Some members of the armed forces are strikingly short on sleep, according to a review of medical records of U.S. military personnel.

The study, which appears online January 31 in Sleep, uses data from active-duty military people who sought out, or were referred to, a clinic because they had a sleep complaint. Even though the study is not a random sample, some scientists believe the low levels of sleep found in the records raise serious questions about the health of the armed forces. Sleep problems in the study sample were often associated with conditions such as chronic pain, anxiety, brain injury and post-traumatic stress disorder.

Scientists know that sleep deprivation can affect mood, concentration, reaction time and cognitive function. But little information is available specifically about sleep loss in the military.

"It's really the first study to take a good epidemiological look at sleep in military personnel," says Alan Peterson, a psychologist at the University of Texas Health Science Center at San Antonio who wasn't involved in the study.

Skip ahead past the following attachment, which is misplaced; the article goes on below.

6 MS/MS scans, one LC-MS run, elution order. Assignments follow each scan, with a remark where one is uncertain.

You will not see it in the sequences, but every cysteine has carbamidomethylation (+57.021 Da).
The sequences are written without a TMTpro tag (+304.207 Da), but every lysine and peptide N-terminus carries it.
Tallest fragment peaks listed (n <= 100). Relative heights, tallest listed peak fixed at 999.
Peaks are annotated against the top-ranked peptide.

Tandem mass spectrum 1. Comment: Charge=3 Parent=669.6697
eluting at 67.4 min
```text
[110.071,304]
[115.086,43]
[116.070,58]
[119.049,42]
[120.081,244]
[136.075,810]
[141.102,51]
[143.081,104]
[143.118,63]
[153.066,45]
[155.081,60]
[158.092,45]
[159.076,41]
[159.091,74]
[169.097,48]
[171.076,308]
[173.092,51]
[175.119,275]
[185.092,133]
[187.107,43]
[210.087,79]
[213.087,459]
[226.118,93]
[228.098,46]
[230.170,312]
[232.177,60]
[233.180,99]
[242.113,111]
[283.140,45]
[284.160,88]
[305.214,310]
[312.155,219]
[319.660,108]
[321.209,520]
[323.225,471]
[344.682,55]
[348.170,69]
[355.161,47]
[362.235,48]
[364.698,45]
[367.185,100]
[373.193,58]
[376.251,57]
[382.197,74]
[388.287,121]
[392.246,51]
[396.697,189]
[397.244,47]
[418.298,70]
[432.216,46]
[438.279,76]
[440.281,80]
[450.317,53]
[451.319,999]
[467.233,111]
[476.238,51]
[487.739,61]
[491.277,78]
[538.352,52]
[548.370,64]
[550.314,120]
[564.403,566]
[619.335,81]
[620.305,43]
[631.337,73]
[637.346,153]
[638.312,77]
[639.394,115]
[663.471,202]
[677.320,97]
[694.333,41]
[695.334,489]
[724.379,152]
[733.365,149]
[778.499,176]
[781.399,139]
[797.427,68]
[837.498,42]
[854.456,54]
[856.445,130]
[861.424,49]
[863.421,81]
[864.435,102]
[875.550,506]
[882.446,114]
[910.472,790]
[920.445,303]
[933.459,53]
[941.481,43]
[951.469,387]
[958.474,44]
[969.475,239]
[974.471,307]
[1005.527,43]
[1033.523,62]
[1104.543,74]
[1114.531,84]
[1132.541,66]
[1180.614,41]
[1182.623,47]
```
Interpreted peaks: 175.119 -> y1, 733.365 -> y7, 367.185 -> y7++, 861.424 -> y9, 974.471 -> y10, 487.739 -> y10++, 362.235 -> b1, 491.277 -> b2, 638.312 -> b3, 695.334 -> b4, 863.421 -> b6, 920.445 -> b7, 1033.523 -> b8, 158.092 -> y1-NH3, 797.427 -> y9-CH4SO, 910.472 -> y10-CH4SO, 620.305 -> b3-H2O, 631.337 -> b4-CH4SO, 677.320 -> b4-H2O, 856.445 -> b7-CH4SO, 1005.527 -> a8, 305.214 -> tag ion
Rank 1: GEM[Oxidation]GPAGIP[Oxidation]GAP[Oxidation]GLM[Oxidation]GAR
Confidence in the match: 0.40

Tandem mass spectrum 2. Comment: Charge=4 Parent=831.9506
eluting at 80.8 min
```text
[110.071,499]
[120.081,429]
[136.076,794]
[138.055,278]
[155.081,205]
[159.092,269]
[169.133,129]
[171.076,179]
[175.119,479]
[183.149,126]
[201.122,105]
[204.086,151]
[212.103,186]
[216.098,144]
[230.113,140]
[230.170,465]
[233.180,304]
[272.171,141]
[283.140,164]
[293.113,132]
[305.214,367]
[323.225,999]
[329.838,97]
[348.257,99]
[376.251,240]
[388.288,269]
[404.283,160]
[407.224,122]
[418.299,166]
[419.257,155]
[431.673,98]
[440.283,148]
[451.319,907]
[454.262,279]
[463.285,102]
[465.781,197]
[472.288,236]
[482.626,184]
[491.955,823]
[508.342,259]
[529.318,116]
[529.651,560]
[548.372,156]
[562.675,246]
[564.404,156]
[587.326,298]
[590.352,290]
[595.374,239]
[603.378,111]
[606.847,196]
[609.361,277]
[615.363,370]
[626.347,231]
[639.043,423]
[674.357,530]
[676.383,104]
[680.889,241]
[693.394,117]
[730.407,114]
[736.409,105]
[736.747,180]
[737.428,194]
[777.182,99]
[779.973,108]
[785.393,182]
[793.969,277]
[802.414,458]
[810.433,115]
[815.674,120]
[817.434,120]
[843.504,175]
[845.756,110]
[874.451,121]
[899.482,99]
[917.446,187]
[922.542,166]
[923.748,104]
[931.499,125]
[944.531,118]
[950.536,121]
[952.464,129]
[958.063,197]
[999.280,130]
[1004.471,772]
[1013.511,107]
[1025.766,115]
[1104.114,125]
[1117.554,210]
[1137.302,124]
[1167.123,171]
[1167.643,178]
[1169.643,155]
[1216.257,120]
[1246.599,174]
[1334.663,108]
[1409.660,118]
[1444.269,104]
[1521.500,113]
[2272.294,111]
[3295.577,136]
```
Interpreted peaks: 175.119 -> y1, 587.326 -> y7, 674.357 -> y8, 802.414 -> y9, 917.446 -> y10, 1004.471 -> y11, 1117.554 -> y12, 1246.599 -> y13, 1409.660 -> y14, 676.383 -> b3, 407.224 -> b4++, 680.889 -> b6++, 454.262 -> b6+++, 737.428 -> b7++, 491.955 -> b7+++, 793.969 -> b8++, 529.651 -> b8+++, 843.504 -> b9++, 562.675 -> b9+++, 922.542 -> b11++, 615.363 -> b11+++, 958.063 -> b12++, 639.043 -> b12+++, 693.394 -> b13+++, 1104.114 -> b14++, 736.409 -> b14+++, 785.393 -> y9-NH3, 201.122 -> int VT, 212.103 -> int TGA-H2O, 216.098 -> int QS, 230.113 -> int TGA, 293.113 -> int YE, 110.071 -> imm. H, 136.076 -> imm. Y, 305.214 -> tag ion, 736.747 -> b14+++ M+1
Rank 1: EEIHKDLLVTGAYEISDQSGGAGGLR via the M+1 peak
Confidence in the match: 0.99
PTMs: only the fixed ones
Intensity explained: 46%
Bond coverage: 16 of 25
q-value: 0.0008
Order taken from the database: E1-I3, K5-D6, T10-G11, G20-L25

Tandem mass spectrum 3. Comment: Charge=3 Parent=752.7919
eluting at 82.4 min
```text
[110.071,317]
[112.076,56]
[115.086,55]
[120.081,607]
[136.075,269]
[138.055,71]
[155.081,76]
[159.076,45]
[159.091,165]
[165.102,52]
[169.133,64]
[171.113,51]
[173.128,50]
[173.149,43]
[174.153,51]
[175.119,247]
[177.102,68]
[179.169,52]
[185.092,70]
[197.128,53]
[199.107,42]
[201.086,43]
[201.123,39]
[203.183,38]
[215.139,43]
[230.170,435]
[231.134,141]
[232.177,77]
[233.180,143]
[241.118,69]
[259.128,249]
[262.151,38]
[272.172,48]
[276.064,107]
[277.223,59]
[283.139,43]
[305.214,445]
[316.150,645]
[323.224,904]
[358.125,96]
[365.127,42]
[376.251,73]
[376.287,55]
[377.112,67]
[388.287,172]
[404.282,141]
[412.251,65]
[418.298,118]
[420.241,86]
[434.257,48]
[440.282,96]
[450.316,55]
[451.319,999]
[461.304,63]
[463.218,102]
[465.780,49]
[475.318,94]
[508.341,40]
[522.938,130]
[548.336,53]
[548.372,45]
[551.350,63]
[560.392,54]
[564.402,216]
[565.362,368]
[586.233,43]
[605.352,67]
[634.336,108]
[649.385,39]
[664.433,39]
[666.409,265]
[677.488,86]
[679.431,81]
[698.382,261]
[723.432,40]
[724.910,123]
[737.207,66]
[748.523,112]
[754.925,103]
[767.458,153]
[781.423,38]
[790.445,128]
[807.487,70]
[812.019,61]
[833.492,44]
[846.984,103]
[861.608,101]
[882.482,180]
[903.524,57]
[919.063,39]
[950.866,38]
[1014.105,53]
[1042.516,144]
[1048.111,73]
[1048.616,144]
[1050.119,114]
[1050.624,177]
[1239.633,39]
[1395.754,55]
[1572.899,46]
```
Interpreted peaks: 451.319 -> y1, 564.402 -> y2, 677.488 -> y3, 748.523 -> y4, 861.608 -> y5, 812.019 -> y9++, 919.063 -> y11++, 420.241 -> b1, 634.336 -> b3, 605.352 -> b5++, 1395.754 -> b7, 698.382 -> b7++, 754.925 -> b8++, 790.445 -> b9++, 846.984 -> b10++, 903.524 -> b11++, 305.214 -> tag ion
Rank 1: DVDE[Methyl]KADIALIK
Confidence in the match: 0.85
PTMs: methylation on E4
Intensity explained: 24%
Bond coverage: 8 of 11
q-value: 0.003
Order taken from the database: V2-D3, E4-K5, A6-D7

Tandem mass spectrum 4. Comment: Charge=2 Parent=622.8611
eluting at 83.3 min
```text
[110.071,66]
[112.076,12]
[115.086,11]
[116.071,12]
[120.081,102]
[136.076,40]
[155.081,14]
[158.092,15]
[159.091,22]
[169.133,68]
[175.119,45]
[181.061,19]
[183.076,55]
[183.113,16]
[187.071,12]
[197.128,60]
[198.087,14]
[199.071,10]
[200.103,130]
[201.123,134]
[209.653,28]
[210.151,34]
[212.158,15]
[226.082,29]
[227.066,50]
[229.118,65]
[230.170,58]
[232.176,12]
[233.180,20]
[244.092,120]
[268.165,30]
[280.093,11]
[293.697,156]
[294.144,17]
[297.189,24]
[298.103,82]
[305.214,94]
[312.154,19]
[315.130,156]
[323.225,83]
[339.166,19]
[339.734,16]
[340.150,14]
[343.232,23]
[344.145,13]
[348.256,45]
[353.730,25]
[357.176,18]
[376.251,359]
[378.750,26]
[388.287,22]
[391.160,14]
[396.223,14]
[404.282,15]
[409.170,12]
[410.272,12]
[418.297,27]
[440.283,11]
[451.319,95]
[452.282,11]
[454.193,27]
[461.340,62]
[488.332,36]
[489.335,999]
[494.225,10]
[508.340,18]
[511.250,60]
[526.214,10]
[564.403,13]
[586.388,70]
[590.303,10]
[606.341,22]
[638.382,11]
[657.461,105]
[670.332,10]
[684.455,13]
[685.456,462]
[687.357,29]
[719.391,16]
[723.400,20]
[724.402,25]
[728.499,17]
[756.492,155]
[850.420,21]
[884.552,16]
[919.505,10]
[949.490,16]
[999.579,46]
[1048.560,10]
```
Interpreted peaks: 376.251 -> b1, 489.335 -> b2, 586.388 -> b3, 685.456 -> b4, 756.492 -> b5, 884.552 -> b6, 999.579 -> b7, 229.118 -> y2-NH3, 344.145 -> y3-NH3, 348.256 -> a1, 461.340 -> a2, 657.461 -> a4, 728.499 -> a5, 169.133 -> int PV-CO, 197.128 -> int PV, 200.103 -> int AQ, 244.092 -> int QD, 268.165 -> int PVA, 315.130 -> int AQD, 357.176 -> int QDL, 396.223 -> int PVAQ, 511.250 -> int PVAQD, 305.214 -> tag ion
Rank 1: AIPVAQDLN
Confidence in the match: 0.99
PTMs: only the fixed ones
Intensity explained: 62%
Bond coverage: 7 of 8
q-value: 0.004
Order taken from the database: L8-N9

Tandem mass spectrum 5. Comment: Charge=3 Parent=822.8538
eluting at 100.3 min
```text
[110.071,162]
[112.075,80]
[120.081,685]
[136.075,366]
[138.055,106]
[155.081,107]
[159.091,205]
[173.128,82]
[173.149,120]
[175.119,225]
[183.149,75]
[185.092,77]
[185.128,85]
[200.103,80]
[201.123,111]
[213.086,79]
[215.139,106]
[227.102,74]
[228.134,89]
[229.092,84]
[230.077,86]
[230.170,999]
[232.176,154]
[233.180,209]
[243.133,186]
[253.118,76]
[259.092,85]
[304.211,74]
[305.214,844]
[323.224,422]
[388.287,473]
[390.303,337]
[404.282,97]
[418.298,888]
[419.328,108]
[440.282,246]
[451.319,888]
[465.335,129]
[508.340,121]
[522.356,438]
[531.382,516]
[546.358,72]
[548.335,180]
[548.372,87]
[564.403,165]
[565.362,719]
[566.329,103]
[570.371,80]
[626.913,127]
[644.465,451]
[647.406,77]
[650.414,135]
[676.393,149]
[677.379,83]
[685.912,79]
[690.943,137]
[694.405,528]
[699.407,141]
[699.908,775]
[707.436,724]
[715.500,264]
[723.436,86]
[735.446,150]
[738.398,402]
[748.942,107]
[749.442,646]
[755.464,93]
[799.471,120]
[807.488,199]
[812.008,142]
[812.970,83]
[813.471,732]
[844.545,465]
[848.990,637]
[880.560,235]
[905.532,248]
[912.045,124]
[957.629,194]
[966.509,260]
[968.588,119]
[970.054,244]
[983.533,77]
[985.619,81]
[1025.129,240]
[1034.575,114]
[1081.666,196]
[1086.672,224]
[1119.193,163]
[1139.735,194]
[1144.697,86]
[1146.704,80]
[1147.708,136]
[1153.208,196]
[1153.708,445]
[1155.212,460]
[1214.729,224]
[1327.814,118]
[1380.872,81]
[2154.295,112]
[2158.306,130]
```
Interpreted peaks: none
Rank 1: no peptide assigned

Researchers reviewed the charts of every person who was admitted to Madigan Army Medical Center in Tacoma, Wash., in 2010 for sleep-related complaints and underwent polysomnography, a diagnostic test that measures physiological changes during sleep. The 725 people whose records were analyzed served in the Army, Navy or Air Force and had an average age of 36. The vast majority of the medical charts belonged to people who had been in combat, and many had been deployed to war zones multiple times.

Of the people, 85 percent had sleep problems meriting treatment, with sleep apnea and insomnia the most common. Both can cause daytime sleepiness and fatigue. People who didn't have a sleep disorder mainly snored or had other mild symptoms.